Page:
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Microeconomic Impacts of Institutional Change in Vietnam’s Northern Uplands

Empirical Studies on Social Capital, Land and Credit Institutions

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Camille Saint-Macary

The Doi Moi reforms initiated in Vietnam in 1986 to lead the transition from a centrally-planned to a market-oriented economy have entailed deep institutional transformations. At the national level, achievements have been impressive, the high economic growth in all sectors of the economy have permitted to divide poverty incidence by three in the country since 1993. Mountainous regions and its inhabitants, however, have lagged behind in the process. There, the combination of poverty and the degradation of natural resources remains a pressing issue. Drawing on a conceptual framework that highlights the determinant role of institutions in the poverty-environment nexus, this book investigates the sources of success and failure in the current institutional framework to address objectives of equity, economic growth and environmental sustainability in Vietnam’s mountains. The empirical investigation uses an original dataset collected in a rural district and examines three critical dimensions: the definition of land rights, the functioning of credit markets, and the formation of social capital.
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2 Presentation of the study area and data collection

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2. Presentation of the study area and data collection

The research conducted in this thesis takes place in Yen Chau, a rural district located in the North Western region, Son La province. The area is located 300 km west of Hanoi, along the National 6 road linking Hanoi with the West of the country (see map in figure 2.1). The district shares typical agroecological and socio-economic characteristics with other mountainous areas in South East Asia and for this reason it has been chosen as a focus research area by the Uplands Program, SFB 564 the collaborative research program on sustainable land use systems in South East Asia under which this research was conducted. The population grew by 2.4% annually between 1988 and 2006 according to the district’ statistical department. This is twice as high as recorded in the rest of the country.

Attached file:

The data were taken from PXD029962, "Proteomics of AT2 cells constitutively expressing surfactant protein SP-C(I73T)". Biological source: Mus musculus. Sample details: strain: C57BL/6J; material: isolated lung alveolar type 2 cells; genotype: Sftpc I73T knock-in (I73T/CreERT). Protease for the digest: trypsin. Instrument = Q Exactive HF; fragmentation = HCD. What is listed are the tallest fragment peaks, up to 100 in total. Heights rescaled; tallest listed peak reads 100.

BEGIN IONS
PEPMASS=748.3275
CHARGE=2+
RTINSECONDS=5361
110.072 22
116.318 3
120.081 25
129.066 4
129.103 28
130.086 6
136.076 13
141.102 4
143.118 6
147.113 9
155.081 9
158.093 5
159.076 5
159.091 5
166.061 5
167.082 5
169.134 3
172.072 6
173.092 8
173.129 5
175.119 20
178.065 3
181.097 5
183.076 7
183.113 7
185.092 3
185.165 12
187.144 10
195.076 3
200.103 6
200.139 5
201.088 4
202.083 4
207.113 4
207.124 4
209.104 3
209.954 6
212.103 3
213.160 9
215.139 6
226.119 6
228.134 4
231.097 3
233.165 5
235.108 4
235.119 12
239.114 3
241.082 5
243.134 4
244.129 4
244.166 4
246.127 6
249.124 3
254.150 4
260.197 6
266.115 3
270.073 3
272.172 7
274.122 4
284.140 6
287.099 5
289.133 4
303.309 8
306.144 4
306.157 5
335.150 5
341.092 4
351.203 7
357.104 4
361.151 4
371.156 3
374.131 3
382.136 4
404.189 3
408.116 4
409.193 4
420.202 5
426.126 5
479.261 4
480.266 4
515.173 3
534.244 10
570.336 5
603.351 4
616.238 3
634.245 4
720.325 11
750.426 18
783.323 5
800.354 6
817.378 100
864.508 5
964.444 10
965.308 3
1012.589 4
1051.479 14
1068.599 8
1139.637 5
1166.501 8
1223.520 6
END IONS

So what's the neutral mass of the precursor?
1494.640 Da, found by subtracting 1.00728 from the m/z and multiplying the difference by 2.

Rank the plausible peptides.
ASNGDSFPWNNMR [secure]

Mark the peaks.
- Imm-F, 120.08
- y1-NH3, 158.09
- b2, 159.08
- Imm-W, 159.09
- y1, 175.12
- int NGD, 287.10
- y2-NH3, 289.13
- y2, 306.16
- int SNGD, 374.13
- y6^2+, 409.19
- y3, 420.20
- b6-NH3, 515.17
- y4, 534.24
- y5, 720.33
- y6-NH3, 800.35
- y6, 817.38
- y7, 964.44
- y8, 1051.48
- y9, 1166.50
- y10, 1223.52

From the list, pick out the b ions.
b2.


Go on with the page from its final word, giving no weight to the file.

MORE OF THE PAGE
A household survey was conducted between 2007 and 2008 in Yen Chau, within the subproject F2.3 of the Uplands Program. Two project leaders, and three PhD students (including the author) were part of the project. The sampling procedure used to select households is described extensively different sections of the thesis (section 3.4, 5.2 and 6.3.2)10, therefore it is not being detailed here. The sample is composed of three hundred households, equally spread in twenty villages (fifteen households randomly selected in each village), randomly selected among all farm households inhabiting the district11. A map of Yen Chau depicting the location of...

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